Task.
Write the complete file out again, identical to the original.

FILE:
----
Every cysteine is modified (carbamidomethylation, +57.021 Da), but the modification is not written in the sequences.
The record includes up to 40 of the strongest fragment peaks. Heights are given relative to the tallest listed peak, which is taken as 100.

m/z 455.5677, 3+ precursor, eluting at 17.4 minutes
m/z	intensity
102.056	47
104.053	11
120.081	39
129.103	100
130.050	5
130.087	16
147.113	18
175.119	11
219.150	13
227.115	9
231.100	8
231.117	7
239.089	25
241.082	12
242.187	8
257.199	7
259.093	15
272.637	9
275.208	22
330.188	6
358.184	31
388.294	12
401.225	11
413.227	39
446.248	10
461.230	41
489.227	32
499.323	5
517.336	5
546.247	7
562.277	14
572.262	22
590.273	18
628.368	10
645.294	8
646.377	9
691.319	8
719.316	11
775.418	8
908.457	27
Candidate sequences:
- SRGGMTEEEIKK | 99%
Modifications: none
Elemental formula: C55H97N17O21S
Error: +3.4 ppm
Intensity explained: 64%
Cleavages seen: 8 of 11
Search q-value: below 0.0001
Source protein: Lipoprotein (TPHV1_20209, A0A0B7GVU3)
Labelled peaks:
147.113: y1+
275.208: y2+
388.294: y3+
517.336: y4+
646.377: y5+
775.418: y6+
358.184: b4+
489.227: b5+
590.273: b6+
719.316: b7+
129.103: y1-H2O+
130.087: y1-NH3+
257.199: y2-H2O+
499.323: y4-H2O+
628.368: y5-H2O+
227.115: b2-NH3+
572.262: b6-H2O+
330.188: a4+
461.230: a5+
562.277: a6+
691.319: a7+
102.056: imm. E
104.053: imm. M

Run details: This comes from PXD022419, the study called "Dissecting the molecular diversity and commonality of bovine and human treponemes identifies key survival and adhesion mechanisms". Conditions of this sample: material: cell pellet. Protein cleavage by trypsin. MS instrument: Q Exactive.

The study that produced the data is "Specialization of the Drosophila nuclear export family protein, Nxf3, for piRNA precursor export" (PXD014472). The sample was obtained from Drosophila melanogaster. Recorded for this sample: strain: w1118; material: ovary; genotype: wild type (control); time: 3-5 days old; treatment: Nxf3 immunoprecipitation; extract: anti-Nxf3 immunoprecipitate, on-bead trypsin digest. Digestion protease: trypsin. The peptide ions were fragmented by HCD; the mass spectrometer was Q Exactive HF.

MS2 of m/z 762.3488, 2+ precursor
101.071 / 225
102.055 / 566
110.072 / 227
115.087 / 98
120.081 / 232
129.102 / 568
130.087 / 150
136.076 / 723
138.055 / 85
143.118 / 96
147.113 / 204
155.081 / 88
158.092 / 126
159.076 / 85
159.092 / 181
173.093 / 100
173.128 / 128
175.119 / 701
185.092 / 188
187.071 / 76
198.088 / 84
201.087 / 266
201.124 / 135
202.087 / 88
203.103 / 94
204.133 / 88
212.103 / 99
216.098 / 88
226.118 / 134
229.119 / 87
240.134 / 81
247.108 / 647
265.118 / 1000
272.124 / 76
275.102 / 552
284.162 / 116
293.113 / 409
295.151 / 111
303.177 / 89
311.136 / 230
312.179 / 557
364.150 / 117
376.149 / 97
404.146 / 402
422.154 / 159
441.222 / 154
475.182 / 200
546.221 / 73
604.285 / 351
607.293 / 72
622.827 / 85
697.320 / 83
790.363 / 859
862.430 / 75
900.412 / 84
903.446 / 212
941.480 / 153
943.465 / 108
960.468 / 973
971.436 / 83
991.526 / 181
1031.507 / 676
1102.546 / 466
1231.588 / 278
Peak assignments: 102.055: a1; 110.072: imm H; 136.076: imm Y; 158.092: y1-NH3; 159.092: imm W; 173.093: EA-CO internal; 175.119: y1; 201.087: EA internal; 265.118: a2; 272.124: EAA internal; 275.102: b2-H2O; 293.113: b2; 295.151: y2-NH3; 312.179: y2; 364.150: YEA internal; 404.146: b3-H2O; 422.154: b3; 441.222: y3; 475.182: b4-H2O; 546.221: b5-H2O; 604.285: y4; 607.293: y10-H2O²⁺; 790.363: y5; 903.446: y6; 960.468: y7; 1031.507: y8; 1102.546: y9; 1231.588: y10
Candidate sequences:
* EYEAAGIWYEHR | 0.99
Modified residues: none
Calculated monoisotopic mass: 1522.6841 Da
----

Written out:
Every cysteine is modified (carbamidomethylation, +57.021 Da), but the modification is not written in the sequences.
The record includes up to 40 of the strongest fragment peaks. Heights are given relative to the tallest listed peak, which is taken as 100.

m/z 455.5677, 3+ precursor, eluting at 17.4 minutes
m/z	intensity
102.056	47
104.053	11
120.081	39
129.103	100
130.050	5
130.087	16
147.113	18
175.119	11
219.150	13
227.115	9
231.100	8
231.117	7
239.089	25
241.082	12
242.187	8
257.199	7
259.093	15
272.637	9
275.208	22
330.188	6
358.184	31
388.294	12
401.225	11
413.227	39
446.248	10
461.230	41
489.227	32
499.323	5
517.336	5
546.247	7
562.277	14
572.262	22
590.273	18
628.368	10
645.294	8
646.377	9
691.319	8
719.316	11
775.418	8
908.457	27
Candidate sequences:
- SRGGMTEEEIKK | 99%
Modifications: none
Elemental formula: C55H97N17O21S
Error: +3.4 ppm
Intensity explained: 64%
Cleavages seen: 8 of 11
Search q-value: below 0.0001
Source protein: Lipoprotein (TPHV1_20209, A0A0B7GVU3)
Labelled peaks:
147.113: y1+
275.208: y2+
388.294: y3+
517.336: y4+
646.377: y5+
775.418: y6+
358.184: b4+
489.227: b5+
590.273: b6+
719.316: b7+
129.103: y1-H2O+
130.087: y1-NH3+
257.199: y2-H2O+
499.323: y4-H2O+
628.368: y5-H2O+
227.115: b2-NH3+
572.262: b6-H2O+
330.188: a4+
461.230: a5+
562.277: a6+
691.319: a7+
102.056: imm. E
104.053: imm. M

Run details: This comes from PXD022419, the study called "Dissecting the molecular diversity and commonality of bovine and human treponemes identifies key survival and adhesion mechanisms". Conditions of this sample: material: cell pellet. Protein cleavage by trypsin. MS instrument: Q Exactive.

The study that produced the data is "Specialization of the Drosophila nuclear export family protein, Nxf3, for piRNA precursor export" (PXD014472). The sample was obtained from Drosophila melanogaster. Recorded for this sample: strain: w1118; material: ovary; genotype: wild type (control); time: 3-5 days old; treatment: Nxf3 immunoprecipitation; extract: anti-Nxf3 immunoprecipitate, on-bead trypsin digest. Digestion protease: trypsin. The peptide ions were fragmented by HCD; the mass spectrometer was Q Exactive HF.

MS2 of m/z 762.3488, 2+ precursor
101.071 / 225
102.055 / 566
110.072 / 227
115.087 / 98
120.081 / 232
129.102 / 568
130.087 / 150
136.076 / 723
138.055 / 85
143.118 / 96
147.113 / 204
155.081 / 88
158.092 / 126
159.076 / 85
159.092 / 181
173.093 / 100
173.128 / 128
175.119 / 701
185.092 / 188
187.071 / 76
198.088 / 84
201.087 / 266
201.124 / 135
202.087 / 88
203.103 / 94
204.133 / 88
212.103 / 99
216.098 / 88
226.118 / 134
229.119 / 87
240.134 / 81
247.108 / 647
265.118 / 1000
272.124 / 76
275.102 / 552
284.162 / 116
293.113 / 409
295.151 / 111
303.177 / 89
311.136 / 230
312.179 / 557
364.150 / 117
376.149 / 97
404.146 / 402
422.154 / 159
441.222 / 154
475.182 / 200
546.221 / 73
604.285 / 351
607.293 / 72
622.827 / 85
697.320 / 83
790.363 / 859
862.430 / 75
900.412 / 84
903.446 / 212
941.480 / 153
943.465 / 108
960.468 / 973
971.436 / 83
991.526 / 181
1031.507 / 676
1102.546 / 466
1231.588 / 278
Peak assignments: 102.055: a1; 110.072: imm H; 136.076: imm Y; 158.092: y1-NH3; 159.092: imm W; 173.093: EA-CO internal; 175.119: y1; 201.087: EA internal; 265.118: a2; 272.124: EAA internal; 275.102: b2-H2O; 293.113: b2; 295.151: y2-NH3; 312.179: y2; 364.150: YEA internal; 404.146: b3-H2O; 422.154: b3; 441.222: y3; 475.182: b4-H2O; 546.221: b5-H2O; 604.285: y4; 607.293: y10-H2O²⁺; 790.363: y5; 903.446: y6; 960.468: y7; 1031.507: y8; 1102.546: y9; 1231.588: y10
Candidate sequences:
* EYEAAGIWYEHR | 0.99
Modified residues: none
Calculated monoisotopic mass: 1522.6841 Da